One of the more curious claims made in submissions to the higher education review is that markets will drive homogenisation rather than diversity. In my submission (pdf), I identify four market design problems that I believe limit diversity:
* access of foreign-owned providers to the FEE-HELP loan scheme is made very difficult (I expand on this here)
* Commonwealth-supported places are not available to most private providers of higher education
* student contribution amount regulations means that all public universities have to operate at the bargain-basement end of the market (though the effect of this has been alleviated somewhat by international student fees)
* a rigid quota system of allocating student places limits the scope for disciplinary specialisation
On reading submissions from the private providers of higher education I should probably add a fifth factor, the inefficient systems of accreditation and accountability to which they are subject. This reduces the financial viability of small and start-up institutions. (They are not questioning the need for accountability and accreditation, but they have to go through quite similar processes multiple times for different authorities, and some state government higher education authorities are very slow.)
None of the submissions asserting this point provide much detail to support their homogenisation claim.
The NTEU (p.20) thinks that Hotelling’s law applies to higher education, which means that they believe it is rational for higher education providers to make their products as similar as possible. This means that differentiation will be through ‘marketing and branding’ rather than genuine differences.
It’s true that degrees with similar names will often have similar content; this is a product of common professional admission requirements or core knowledge that everyone with that qualification would be expected to have. But there is still scope for considerable diversity in how the material is taught (online/classroom, small classes/large classes, lecture/socratic method), when it is taught (part of Bond University’s innovation was teaching year-round, for example), and the campus context – from none in the case of online, to a residential campus with a wide variety of student services. The current system pushes convergence on large classes over about 6 months of the year with minimal additional campus services (thanks to VSU price restrictions).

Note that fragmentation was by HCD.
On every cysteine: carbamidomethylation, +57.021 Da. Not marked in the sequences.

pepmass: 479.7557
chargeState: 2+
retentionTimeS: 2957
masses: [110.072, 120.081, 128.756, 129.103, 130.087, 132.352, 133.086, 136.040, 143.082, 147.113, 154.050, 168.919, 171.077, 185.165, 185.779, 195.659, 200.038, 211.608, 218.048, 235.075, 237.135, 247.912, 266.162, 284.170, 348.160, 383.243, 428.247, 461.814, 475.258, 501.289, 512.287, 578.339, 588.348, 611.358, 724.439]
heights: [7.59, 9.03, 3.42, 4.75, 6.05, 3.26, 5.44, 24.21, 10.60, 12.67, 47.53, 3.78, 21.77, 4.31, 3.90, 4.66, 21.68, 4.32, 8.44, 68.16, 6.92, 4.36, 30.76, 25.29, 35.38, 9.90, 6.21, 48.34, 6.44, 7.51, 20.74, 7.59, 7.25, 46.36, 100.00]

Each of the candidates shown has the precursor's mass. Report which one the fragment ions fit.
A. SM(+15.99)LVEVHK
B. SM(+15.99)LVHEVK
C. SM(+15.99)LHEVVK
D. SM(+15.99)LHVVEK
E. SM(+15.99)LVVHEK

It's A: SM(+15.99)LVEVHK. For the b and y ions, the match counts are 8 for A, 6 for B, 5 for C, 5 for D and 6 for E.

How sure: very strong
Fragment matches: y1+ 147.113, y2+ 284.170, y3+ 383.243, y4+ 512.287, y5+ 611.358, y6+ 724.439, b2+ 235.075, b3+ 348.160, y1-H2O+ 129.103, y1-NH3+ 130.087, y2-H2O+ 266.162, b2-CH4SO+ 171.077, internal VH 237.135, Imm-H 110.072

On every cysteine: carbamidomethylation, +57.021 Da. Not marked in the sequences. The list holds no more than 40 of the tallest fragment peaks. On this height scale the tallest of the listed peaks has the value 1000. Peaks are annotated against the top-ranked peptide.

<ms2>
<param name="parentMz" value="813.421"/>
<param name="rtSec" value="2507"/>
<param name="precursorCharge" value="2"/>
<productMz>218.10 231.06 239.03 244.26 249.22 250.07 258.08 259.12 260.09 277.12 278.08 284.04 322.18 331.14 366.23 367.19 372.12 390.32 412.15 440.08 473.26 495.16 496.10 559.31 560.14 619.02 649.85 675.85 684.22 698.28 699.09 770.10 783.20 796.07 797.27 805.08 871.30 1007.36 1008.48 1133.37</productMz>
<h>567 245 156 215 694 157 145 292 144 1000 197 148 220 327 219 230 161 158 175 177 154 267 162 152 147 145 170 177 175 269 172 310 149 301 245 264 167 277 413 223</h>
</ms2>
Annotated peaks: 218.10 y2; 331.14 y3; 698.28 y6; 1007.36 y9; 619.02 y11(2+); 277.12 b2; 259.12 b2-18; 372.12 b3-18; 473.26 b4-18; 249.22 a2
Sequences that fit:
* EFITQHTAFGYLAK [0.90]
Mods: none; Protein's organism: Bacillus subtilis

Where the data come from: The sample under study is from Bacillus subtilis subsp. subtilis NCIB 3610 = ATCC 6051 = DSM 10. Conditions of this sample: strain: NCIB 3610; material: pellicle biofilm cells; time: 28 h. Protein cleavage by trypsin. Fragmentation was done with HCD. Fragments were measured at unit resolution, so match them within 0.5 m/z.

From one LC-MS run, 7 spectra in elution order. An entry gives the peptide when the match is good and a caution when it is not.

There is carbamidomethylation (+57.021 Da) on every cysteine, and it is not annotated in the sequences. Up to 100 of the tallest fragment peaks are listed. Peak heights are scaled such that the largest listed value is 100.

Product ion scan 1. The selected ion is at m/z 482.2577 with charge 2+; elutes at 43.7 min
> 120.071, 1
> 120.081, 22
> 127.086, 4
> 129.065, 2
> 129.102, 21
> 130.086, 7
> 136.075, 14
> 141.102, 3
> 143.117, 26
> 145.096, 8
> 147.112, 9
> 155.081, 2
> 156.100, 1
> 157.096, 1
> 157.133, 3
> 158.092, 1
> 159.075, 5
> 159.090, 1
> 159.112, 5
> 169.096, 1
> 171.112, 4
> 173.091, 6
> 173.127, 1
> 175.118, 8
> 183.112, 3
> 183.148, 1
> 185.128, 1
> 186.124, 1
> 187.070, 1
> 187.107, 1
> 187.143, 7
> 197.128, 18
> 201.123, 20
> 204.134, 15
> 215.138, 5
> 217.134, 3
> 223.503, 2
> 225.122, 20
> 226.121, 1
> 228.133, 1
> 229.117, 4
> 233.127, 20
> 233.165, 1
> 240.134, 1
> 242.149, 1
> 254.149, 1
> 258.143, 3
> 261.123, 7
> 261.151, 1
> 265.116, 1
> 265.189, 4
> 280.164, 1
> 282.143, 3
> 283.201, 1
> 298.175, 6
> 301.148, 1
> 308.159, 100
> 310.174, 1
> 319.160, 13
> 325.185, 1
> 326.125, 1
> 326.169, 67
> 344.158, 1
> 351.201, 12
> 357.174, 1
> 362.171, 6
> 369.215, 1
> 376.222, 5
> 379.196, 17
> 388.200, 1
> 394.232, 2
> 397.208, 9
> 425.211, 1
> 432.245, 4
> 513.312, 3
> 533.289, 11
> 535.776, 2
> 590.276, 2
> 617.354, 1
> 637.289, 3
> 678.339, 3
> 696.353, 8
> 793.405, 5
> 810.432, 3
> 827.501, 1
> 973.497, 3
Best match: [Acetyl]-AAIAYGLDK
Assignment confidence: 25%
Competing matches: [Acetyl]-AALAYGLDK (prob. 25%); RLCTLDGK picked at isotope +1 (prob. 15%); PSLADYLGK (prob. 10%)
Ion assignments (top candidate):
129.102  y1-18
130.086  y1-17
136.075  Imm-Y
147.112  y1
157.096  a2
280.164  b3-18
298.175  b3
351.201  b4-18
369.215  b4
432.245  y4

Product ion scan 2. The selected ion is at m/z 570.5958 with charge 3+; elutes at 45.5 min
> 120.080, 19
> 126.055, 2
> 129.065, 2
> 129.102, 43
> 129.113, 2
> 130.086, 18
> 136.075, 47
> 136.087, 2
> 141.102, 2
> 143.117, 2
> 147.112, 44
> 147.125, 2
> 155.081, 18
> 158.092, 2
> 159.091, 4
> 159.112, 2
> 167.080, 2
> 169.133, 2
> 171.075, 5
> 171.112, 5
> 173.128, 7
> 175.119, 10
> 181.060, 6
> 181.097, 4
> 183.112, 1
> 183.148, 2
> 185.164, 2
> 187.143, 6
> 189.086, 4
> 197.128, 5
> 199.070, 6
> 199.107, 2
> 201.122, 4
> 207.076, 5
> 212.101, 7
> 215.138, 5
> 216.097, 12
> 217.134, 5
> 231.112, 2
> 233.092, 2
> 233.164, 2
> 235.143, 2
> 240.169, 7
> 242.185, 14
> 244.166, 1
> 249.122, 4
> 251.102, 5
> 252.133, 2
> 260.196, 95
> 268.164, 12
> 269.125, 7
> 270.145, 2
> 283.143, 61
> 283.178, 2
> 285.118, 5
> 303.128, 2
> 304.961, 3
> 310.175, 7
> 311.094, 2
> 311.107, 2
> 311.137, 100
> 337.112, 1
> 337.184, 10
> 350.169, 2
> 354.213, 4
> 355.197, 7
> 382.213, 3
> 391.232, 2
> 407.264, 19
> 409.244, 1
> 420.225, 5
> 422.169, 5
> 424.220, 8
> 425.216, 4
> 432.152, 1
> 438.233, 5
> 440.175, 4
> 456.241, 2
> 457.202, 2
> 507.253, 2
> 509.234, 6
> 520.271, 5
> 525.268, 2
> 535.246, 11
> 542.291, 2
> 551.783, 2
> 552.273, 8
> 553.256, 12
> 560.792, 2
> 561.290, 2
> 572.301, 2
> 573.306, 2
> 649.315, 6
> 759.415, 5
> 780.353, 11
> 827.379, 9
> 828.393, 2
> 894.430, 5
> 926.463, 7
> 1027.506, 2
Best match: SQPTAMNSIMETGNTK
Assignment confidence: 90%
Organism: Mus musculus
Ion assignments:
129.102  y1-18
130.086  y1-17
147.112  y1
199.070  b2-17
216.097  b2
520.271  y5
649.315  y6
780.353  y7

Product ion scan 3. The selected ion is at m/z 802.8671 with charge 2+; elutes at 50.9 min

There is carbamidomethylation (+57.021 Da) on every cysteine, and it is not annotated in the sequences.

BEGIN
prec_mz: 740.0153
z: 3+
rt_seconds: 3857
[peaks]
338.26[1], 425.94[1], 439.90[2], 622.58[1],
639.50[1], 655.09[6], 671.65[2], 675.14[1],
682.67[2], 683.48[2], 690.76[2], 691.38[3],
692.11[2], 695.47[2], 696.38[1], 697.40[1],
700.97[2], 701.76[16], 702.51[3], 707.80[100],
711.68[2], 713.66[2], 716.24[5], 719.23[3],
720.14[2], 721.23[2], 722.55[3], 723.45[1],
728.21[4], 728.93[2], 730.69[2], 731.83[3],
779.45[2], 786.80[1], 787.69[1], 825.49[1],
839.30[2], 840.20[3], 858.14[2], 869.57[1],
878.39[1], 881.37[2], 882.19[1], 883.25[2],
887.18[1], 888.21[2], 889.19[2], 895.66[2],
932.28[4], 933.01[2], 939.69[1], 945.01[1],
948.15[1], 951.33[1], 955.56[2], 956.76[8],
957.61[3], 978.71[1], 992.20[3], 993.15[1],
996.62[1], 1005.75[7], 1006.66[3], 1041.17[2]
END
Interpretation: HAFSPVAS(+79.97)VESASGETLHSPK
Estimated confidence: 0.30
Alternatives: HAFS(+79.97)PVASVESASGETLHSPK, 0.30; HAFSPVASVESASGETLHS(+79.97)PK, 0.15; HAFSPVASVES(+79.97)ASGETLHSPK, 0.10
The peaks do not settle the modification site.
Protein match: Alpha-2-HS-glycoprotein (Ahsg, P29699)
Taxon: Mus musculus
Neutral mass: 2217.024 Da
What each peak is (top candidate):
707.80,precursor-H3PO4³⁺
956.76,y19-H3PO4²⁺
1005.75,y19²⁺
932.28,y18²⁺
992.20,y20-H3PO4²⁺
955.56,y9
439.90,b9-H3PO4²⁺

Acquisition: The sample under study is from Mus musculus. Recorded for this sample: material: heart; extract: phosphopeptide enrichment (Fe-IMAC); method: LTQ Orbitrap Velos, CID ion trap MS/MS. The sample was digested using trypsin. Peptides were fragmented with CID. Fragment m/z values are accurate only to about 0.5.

Perhaps the NTEU’s argument is that a market would create a new point of convergence, reflecting a new set of environmental pressures. That may be the case with year-round teaching; the current system reflects the history of universities as being run in the interests of the producers, who want to do research, rather than consumer, who may want to finish his or her degree more quickly. However, it is hard to see why there would be convergence on other aspects of educational delivery, since there are likely to be markets for all the options.
institutions will all seek to maximise their offerings in those fields of study that attract high student demand, particularly if that market demand allows them to charge high fees and/or the the field of study is less expensive to deliver.
It’s certainly true that institutions will do more to seek to satisfy demand under a market system, but markets have strong self-correcting mechanisms: if too many institutions compete for the same group of students some institutions will lose out. In any case, as I have pointed out before, demand-side market share between disciplines is quite stable over time. Why would universities engage in cut-throat competition for (say) business students when students in other fields of study can be had with much less effort?
Lyn Meek and Vin Massaro refer only (pdf, p.3) to an uncited ‘substantial body of higher education policy research literature’. This literature is, I presume, that relating to ‘isomorphism’ (eg here).
The main point to draw from the ‘isomorph’ argument is that most of the universities are motivated more by status than by money or the interests of students. They will therefore try to copy those institutions seen as being of high status – in Australia, the comprehensive research universities – rather than differentiate themselves.
There is something to this point (eg pathetic attempts to look good in global rankings). But it goes more to the issue of whether or not institutions would give up on research, and focus instead on teaching, than on whether they would differentiate their teaching services. The market pressures would remain, I think, to offer more variety in the student market, and some high-prestige universities would almost certainly decide to charge more and offer much higher levels of service.
Whatever the public universities do, the private providers will offer added diversity. Simon Marginson, who has supported the isomorph argument in the context of public universities, supports this point:
“We have a burgeoning private sector. It fills a gap in the (post Dawkins university) system, which is a lack of small specialist institutions,” he said.
At minimum, more equal treatment of private providers, as opposed to the status quo discrimination against them and their students supported by Innovative Research Universities Australia, will add to the diversity of Australian higher education.